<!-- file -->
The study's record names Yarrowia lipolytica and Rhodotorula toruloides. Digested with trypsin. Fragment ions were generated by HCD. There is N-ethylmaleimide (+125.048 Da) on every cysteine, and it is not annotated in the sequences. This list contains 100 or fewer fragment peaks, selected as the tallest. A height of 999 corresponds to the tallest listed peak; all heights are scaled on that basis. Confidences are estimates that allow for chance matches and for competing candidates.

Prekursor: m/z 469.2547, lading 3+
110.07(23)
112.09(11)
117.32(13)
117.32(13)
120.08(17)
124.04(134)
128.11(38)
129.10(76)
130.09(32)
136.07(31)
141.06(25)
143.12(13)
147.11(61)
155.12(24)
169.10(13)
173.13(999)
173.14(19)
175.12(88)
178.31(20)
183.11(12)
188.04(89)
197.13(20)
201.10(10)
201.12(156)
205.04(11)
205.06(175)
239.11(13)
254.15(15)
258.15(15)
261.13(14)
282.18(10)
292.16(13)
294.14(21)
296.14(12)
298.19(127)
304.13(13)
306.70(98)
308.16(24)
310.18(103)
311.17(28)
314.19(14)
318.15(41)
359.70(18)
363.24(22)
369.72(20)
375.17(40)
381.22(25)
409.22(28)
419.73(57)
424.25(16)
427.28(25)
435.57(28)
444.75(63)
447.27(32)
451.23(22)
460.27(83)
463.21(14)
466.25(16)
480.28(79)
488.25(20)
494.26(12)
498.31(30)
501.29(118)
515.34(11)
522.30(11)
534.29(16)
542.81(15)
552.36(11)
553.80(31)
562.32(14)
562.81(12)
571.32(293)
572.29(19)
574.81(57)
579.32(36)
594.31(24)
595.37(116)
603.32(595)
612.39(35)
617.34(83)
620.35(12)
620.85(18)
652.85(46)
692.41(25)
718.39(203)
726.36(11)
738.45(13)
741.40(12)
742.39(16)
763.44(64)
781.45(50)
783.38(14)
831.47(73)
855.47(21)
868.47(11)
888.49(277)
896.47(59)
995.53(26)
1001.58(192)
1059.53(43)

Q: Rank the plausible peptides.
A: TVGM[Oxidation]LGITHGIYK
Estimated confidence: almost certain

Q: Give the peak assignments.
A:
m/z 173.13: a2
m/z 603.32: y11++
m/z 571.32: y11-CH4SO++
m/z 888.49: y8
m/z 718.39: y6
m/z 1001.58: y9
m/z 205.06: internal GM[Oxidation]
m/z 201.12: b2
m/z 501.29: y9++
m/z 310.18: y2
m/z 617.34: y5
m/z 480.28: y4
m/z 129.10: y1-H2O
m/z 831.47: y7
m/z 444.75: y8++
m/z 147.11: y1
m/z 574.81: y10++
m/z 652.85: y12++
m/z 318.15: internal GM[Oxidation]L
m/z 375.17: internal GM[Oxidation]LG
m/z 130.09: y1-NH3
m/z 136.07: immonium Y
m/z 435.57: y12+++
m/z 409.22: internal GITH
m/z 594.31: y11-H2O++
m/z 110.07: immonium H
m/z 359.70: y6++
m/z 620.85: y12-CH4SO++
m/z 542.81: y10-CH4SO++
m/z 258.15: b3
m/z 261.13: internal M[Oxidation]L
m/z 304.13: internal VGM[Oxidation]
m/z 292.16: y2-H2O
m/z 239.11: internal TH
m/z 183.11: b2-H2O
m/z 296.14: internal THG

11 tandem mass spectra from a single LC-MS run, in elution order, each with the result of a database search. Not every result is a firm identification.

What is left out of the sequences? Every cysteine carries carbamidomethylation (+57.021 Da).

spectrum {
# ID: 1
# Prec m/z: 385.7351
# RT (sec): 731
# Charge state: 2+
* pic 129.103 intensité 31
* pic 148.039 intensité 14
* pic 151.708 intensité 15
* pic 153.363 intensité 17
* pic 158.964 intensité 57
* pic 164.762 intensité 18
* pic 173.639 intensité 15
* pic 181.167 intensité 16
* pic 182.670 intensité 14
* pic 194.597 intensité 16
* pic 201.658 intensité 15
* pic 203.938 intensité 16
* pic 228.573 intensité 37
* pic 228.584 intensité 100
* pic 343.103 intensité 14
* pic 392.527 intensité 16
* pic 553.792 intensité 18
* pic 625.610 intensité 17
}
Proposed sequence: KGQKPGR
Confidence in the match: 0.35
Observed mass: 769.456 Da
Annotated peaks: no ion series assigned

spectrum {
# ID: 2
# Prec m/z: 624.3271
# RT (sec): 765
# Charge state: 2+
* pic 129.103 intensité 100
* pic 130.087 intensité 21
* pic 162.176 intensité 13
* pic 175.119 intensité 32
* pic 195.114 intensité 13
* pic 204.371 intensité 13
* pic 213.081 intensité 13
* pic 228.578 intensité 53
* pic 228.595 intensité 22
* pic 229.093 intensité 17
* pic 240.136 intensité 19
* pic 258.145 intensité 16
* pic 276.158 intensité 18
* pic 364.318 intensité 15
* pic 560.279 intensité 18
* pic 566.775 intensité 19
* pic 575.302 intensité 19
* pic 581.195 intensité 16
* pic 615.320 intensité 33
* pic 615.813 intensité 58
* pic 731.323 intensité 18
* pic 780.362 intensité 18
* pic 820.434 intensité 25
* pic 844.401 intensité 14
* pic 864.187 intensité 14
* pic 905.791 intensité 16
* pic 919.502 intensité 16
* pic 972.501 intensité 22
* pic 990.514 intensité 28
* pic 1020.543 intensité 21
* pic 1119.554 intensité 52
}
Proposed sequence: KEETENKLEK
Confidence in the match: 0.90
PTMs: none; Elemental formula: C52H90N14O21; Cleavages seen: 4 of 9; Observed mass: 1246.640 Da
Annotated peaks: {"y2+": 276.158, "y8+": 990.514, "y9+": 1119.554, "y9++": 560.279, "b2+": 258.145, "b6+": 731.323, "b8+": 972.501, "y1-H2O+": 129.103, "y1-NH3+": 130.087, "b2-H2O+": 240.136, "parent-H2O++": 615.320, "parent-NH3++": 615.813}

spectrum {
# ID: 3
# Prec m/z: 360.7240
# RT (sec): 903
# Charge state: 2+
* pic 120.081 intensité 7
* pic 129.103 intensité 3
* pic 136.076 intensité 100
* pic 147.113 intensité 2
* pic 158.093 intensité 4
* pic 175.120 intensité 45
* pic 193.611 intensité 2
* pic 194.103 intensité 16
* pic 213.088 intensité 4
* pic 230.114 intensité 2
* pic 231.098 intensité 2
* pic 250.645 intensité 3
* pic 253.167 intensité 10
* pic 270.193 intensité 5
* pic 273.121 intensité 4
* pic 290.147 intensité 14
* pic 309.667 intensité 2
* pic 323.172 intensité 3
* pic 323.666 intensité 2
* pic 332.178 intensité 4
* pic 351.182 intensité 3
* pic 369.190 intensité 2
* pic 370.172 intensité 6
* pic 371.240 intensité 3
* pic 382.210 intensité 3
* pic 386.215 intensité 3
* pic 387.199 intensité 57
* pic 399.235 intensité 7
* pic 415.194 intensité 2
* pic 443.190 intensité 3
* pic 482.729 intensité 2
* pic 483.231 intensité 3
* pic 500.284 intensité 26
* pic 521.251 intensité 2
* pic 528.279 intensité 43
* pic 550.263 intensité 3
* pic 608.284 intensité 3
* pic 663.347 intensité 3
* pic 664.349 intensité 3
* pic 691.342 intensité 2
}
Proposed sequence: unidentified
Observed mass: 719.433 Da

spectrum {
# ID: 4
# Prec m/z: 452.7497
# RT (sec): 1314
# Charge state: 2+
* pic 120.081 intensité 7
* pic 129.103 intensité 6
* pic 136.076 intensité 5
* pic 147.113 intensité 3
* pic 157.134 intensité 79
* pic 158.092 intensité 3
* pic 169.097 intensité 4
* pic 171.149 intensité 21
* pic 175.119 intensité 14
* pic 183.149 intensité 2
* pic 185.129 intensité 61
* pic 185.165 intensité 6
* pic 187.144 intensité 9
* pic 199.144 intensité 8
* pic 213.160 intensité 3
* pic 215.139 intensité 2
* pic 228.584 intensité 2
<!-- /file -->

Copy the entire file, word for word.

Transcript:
The study's record names Yarrowia lipolytica and Rhodotorula toruloides. Digested with trypsin. Fragment ions were generated by HCD. There is N-ethylmaleimide (+125.048 Da) on every cysteine, and it is not annotated in the sequences. This list contains 100 or fewer fragment peaks, selected as the tallest. A height of 999 corresponds to the tallest listed peak; all heights are scaled on that basis. Confidences are estimates that allow for chance matches and for competing candidates.

Prekursor: m/z 469.2547, lading 3+
110.07(23)
112.09(11)
117.32(13)
117.32(13)
120.08(17)
124.04(134)
128.11(38)
129.10(76)
130.09(32)
136.07(31)
141.06(25)
143.12(13)
147.11(61)
155.12(24)
169.10(13)
173.13(999)
173.14(19)
175.12(88)
178.31(20)
183.11(12)
188.04(89)
197.13(20)
201.10(10)
201.12(156)
205.04(11)
205.06(175)
239.11(13)
254.15(15)
258.15(15)
261.13(14)
282.18(10)
292.16(13)
294.14(21)
296.14(12)
298.19(127)
304.13(13)
306.70(98)
308.16(24)
310.18(103)
311.17(28)
314.19(14)
318.15(41)
359.70(18)
363.24(22)
369.72(20)
375.17(40)
381.22(25)
409.22(28)
419.73(57)
424.25(16)
427.28(25)
435.57(28)
444.75(63)
447.27(32)
451.23(22)
460.27(83)
463.21(14)
466.25(16)
480.28(79)
488.25(20)
494.26(12)
498.31(30)
501.29(118)
515.34(11)
522.30(11)
534.29(16)
542.81(15)
552.36(11)
553.80(31)
562.32(14)
562.81(12)
571.32(293)
572.29(19)
574.81(57)
579.32(36)
594.31(24)
595.37(116)
603.32(595)
612.39(35)
617.34(83)
620.35(12)
620.85(18)
652.85(46)
692.41(25)
718.39(203)
726.36(11)
738.45(13)
741.40(12)
742.39(16)
763.44(64)
781.45(50)
783.38(14)
831.47(73)
855.47(21)
868.47(11)
888.49(277)
896.47(59)
995.53(26)
1001.58(192)
1059.53(43)

Q: Rank the plausible peptides.
A: TVGM[Oxidation]LGITHGIYK
Estimated confidence: almost certain

Q: Give the peak assignments.
A:
m/z 173.13: a2
m/z 603.32: y11++
m/z 571.32: y11-CH4SO++
m/z 888.49: y8
m/z 718.39: y6
m/z 1001.58: y9
m/z 205.06: internal GM[Oxidation]
m/z 201.12: b2
m/z 501.29: y9++
m/z 310.18: y2
m/z 617.34: y5
m/z 480.28: y4
m/z 129.10: y1-H2O
m/z 831.47: y7
m/z 444.75: y8++
m/z 147.11: y1
m/z 574.81: y10++
m/z 652.85: y12++
m/z 318.15: internal GM[Oxidation]L
m/z 375.17: internal GM[Oxidation]LG
m/z 130.09: y1-NH3
m/z 136.07: immonium Y
m/z 435.57: y12+++
m/z 409.22: internal GITH
m/z 594.31: y11-H2O++
m/z 110.07: immonium H
m/z 359.70: y6++
m/z 620.85: y12-CH4SO++
m/z 542.81: y10-CH4SO++
m/z 258.15: b3
m/z 261.13: internal M[Oxidation]L
m/z 304.13: internal VGM[Oxidation]
m/z 292.16: y2-H2O
m/z 239.11: internal TH
m/z 183.11: b2-H2O
m/z 296.14: internal THG

11 tandem mass spectra from a single LC-MS run, in elution order, each with the result of a database search. Not every result is a firm identification.

What is left out of the sequences? Every cysteine carries carbamidomethylation (+57.021 Da).

spectrum {
# ID: 1
# Prec m/z: 385.7351
# RT (sec): 731
# Charge state: 2+
* pic 129.103 intensité 31
* pic 148.039 intensité 14
* pic 151.708 intensité 15
* pic 153.363 intensité 17
* pic 158.964 intensité 57
* pic 164.762 intensité 18
* pic 173.639 intensité 15
* pic 181.167 intensité 16
* pic 182.670 intensité 14
* pic 194.597 intensité 16
* pic 201.658 intensité 15
* pic 203.938 intensité 16
* pic 228.573 intensité 37
* pic 228.584 intensité 100
* pic 343.103 intensité 14
* pic 392.527 intensité 16
* pic 553.792 intensité 18
* pic 625.610 intensité 17
}
Proposed sequence: KGQKPGR
Confidence in the match: 0.35
Observed mass: 769.456 Da
Annotated peaks: no ion series assigned

spectrum {
# ID: 2
# Prec m/z: 624.3271
# RT (sec): 765
# Charge state: 2+
* pic 129.103 intensité 100
* pic 130.087 intensité 21
* pic 162.176 intensité 13
* pic 175.119 intensité 32
* pic 195.114 intensité 13
* pic 204.371 intensité 13
* pic 213.081 intensité 13
* pic 228.578 intensité 53
* pic 228.595 intensité 22
* pic 229.093 intensité 17
* pic 240.136 intensité 19
* pic 258.145 intensité 16
* pic 276.158 intensité 18
* pic 364.318 intensité 15
* pic 560.279 intensité 18
* pic 566.775 intensité 19
* pic 575.302 intensité 19
* pic 581.195 intensité 16
* pic 615.320 intensité 33
* pic 615.813 intensité 58
* pic 731.323 intensité 18
* pic 780.362 intensité 18
* pic 820.434 intensité 25
* pic 844.401 intensité 14
* pic 864.187 intensité 14
* pic 905.791 intensité 16
* pic 919.502 intensité 16
* pic 972.501 intensité 22
* pic 990.514 intensité 28
* pic 1020.543 intensité 21
* pic 1119.554 intensité 52
}
Proposed sequence: KEETENKLEK
Confidence in the match: 0.90
PTMs: none; Elemental formula: C52H90N14O21; Cleavages seen: 4 of 9; Observed mass: 1246.640 Da
Annotated peaks: {"y2+": 276.158, "y8+": 990.514, "y9+": 1119.554, "y9++": 560.279, "b2+": 258.145, "b6+": 731.323, "b8+": 972.501, "y1-H2O+": 129.103, "y1-NH3+": 130.087, "b2-H2O+": 240.136, "parent-H2O++": 615.320, "parent-NH3++": 615.813}

spectrum {
# ID: 3
# Prec m/z: 360.7240
# RT (sec): 903
# Charge state: 2+
* pic 120.081 intensité 7
* pic 129.103 intensité 3
* pic 136.076 intensité 100
* pic 147.113 intensité 2
* pic 158.093 intensité 4
* pic 175.120 intensité 45
* pic 193.611 intensité 2
* pic 194.103 intensité 16
* pic 213.088 intensité 4
* pic 230.114 intensité 2
* pic 231.098 intensité 2
* pic 250.645 intensité 3
* pic 253.167 intensité 10
* pic 270.193 intensité 5
* pic 273.121 intensité 4
* pic 290.147 intensité 14
* pic 309.667 intensité 2
* pic 323.172 intensité 3
* pic 323.666 intensité 2
* pic 332.178 intensité 4
* pic 351.182 intensité 3
* pic 369.190 intensité 2
* pic 370.172 intensité 6
* pic 371.240 intensité 3
* pic 382.210 intensité 3
* pic 386.215 intensité 3
* pic 387.199 intensité 57
* pic 399.235 intensité 7
* pic 415.194 intensité 2
* pic 443.190 intensité 3
* pic 482.729 intensité 2
* pic 483.231 intensité 3
* pic 500.284 intensité 26
* pic 521.251 intensité 2
* pic 528.279 intensité 43
* pic 550.263 intensité 3
* pic 608.284 intensité 3
* pic 663.347 intensité 3
* pic 664.349 intensité 3
* pic 691.342 intensité 2
}
Proposed sequence: unidentified
Observed mass: 719.433 Da

spectrum {
# ID: 4
# Prec m/z: 452.7497
# RT (sec): 1314
# Charge state: 2+
* pic 120.081 intensité 7
* pic 129.103 intensité 6
* pic 136.076 intensité 5
* pic 147.113 intensité 3
* pic 157.134 intensité 79
* pic 158.092 intensité 3
* pic 169.097 intensité 4
* pic 171.149 intensité 21
* pic 175.119 intensité 14
* pic 183.149 intensité 2
* pic 185.129 intensité 61
* pic 185.165 intensité 6
* pic 187.144 intensité 9
* pic 199.144 intensité 8
* pic 213.160 intensité 3
* pic 215.139 intensité 2
* pic 228.584 intensité 2